Dick Richards, who has since returned home to Ogden, said Bridgewater was drawn to politics.

"When you're in Washington, that's the hub of the world, and it gets you excited," Dick Richards said. "Being there, and my connections, were probably big factors."

Bridgewater plunged into GOP politics, raising big money for President George W. Bush's campaigns, as well for former Gov. Jon Huntsman Jr., later volunteering as Huntsman's chief education adviser.

In the 2008 presidential race, Bridgewater and Huntsman were among the few Utah Republicans backing Arizona Sen. John McCain over Mitt Romney. Bridgewater served as McCain's Western states regional coordinator.

Even before heading to Washington, though, Bridgewater had begun building his business and family life. Fresh out of school, he talked his BYU roommate, Garn McMullin, into investing in an unusual business venture.

"He thought he could sell quite a few waterbeds in Tonga," McMullin said. "So we bought a bunch of them, put them on a container, and the Tongan people loved them."

Unfortunately for the novice investors, the contact they'd hired to handle the transactions in Tonga "took our money and ran," McMullin said, leaving them out thousands of dollars.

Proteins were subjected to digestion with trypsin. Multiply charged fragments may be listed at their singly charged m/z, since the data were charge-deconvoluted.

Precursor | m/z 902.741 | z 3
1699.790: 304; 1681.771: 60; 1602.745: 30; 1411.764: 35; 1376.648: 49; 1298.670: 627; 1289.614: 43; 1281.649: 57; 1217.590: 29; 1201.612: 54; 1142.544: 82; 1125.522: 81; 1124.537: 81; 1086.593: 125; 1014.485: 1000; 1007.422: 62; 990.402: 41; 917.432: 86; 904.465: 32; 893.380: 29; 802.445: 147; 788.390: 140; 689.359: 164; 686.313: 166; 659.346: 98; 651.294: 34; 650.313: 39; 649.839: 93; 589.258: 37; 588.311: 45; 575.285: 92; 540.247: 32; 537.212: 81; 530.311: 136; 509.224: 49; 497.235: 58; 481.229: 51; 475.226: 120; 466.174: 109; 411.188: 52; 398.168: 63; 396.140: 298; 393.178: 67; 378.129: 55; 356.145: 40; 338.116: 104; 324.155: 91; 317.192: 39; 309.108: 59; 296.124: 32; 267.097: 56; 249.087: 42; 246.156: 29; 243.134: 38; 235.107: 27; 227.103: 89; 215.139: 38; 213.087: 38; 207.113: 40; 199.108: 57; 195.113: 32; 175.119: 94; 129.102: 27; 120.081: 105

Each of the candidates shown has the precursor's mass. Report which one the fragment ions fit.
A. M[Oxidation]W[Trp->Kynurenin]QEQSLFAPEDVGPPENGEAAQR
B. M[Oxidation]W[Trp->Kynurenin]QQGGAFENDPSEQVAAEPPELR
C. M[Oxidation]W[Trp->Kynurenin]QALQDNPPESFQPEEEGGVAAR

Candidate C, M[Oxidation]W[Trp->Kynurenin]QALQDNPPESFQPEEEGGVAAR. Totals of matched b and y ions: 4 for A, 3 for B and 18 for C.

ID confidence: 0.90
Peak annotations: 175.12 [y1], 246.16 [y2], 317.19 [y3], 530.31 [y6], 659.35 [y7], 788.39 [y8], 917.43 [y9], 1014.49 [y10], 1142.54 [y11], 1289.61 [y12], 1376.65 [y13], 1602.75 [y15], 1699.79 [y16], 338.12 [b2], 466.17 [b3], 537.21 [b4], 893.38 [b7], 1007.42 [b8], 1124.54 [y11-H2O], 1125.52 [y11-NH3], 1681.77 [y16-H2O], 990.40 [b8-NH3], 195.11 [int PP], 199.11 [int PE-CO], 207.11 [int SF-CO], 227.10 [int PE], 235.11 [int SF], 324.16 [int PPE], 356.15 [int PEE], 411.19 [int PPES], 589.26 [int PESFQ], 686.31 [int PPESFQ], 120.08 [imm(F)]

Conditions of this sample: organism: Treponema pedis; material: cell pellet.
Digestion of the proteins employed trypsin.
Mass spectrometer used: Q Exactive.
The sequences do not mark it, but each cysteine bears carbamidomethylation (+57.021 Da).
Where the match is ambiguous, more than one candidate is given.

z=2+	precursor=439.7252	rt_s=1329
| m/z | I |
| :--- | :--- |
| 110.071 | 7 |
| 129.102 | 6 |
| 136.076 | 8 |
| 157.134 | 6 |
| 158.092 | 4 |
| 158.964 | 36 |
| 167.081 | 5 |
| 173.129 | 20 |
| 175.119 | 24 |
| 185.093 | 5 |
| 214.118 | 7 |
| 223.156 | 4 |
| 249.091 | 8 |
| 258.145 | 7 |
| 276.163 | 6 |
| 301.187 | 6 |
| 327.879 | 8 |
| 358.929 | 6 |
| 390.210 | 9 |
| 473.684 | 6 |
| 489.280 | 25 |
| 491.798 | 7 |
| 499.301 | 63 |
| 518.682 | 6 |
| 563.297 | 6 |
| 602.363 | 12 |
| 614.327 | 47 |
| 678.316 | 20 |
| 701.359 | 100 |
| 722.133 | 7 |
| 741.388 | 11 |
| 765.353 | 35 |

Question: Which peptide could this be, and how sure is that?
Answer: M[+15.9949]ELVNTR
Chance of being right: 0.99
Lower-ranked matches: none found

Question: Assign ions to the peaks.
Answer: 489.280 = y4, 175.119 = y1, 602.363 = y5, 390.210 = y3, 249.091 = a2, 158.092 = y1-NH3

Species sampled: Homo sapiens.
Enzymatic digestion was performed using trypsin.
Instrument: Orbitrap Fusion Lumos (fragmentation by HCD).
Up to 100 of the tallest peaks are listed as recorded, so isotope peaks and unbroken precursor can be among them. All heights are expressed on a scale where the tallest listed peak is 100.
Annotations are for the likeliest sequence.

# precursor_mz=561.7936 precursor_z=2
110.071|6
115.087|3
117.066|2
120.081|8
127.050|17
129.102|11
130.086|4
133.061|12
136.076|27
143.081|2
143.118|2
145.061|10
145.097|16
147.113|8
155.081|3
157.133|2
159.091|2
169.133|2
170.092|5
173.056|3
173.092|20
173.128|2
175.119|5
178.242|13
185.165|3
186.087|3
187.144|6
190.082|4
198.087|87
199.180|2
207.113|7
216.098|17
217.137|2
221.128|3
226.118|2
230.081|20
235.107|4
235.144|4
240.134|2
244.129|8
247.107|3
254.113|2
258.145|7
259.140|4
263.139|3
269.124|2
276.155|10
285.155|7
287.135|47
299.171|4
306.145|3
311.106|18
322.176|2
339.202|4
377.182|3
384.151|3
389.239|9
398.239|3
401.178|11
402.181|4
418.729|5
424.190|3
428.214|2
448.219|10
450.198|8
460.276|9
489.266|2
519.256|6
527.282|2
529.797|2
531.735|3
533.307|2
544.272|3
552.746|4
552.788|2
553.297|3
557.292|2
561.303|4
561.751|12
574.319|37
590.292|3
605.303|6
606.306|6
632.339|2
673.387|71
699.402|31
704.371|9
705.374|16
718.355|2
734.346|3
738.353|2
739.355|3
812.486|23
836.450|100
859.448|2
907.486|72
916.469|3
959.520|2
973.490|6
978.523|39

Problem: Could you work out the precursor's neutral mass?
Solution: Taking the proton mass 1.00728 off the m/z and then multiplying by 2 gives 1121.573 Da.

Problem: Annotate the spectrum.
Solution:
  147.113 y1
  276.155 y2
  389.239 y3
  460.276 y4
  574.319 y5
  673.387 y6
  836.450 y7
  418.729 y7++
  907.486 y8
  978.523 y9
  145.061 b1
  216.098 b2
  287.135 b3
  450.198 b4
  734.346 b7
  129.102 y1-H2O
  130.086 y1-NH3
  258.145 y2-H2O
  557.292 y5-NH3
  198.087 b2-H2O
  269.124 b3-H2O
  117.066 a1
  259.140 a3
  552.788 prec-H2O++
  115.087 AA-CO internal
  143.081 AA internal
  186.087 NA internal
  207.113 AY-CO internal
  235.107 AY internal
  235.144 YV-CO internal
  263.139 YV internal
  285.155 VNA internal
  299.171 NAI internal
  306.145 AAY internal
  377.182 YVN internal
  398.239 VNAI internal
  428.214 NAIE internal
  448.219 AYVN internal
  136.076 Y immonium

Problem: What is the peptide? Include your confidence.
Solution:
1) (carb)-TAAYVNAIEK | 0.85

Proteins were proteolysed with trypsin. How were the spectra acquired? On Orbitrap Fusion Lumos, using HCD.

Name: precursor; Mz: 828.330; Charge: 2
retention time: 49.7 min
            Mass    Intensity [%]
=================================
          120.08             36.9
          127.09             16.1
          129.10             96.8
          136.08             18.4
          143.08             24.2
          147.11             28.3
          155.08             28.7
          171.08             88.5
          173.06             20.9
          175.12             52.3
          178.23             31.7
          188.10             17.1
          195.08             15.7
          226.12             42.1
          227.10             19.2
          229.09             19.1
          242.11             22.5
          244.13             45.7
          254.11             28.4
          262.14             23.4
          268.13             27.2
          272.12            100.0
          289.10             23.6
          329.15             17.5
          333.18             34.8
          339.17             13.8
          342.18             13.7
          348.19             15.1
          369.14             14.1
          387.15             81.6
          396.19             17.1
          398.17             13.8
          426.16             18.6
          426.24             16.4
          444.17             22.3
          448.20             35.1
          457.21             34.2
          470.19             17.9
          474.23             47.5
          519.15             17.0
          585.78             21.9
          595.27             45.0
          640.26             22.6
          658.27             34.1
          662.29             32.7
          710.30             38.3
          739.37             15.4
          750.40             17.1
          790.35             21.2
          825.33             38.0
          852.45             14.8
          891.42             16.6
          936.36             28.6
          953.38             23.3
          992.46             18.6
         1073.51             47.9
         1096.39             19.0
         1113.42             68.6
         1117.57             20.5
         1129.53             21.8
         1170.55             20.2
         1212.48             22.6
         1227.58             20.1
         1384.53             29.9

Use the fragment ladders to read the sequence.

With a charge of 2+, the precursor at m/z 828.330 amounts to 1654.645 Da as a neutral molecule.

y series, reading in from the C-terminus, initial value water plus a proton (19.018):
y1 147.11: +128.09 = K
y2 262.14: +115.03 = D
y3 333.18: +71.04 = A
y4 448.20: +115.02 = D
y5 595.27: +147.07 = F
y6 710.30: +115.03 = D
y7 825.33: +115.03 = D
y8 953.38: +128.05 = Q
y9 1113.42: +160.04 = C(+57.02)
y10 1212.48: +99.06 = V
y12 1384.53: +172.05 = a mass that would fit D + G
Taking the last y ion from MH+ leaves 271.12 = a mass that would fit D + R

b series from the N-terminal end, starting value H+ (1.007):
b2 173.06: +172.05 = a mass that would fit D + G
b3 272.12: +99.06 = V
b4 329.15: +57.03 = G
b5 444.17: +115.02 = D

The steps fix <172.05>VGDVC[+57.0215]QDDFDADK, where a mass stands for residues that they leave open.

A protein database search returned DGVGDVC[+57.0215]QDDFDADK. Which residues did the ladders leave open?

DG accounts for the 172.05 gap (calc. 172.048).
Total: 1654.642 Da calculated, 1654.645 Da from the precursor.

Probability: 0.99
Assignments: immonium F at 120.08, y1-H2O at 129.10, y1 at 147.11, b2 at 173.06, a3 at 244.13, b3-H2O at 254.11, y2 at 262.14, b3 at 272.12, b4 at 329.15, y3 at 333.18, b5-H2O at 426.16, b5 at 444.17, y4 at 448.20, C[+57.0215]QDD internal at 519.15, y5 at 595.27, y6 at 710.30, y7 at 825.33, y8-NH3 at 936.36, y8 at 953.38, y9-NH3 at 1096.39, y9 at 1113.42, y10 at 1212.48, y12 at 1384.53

"Tim felt so bad because it was his idea," McMullin said, and several years later, Bridgewater sent him a check for the amount he'd lost in the deal. "I remember at the time I thought, 'I could do business with him.' "

The pair did, forming a venture capital firm about the same time Bridgewater went into business with Neil Bush. Bridgewater has juggled a number of diverse business interests over the years, here and abroad, ranging from gypsum wallboard plants to a residential treatment facility for troubled youths.

McMullin said businessmen like Bridgewater are not "willing to just sit around and let things happen. … It's more of a 'can-do' attitude. Frankly, I think that's a tremendous asset in politics today."

Laura Bridgewater, a molecular biologist with a doctorate from George Washington University, said her husband's profession is not without risk.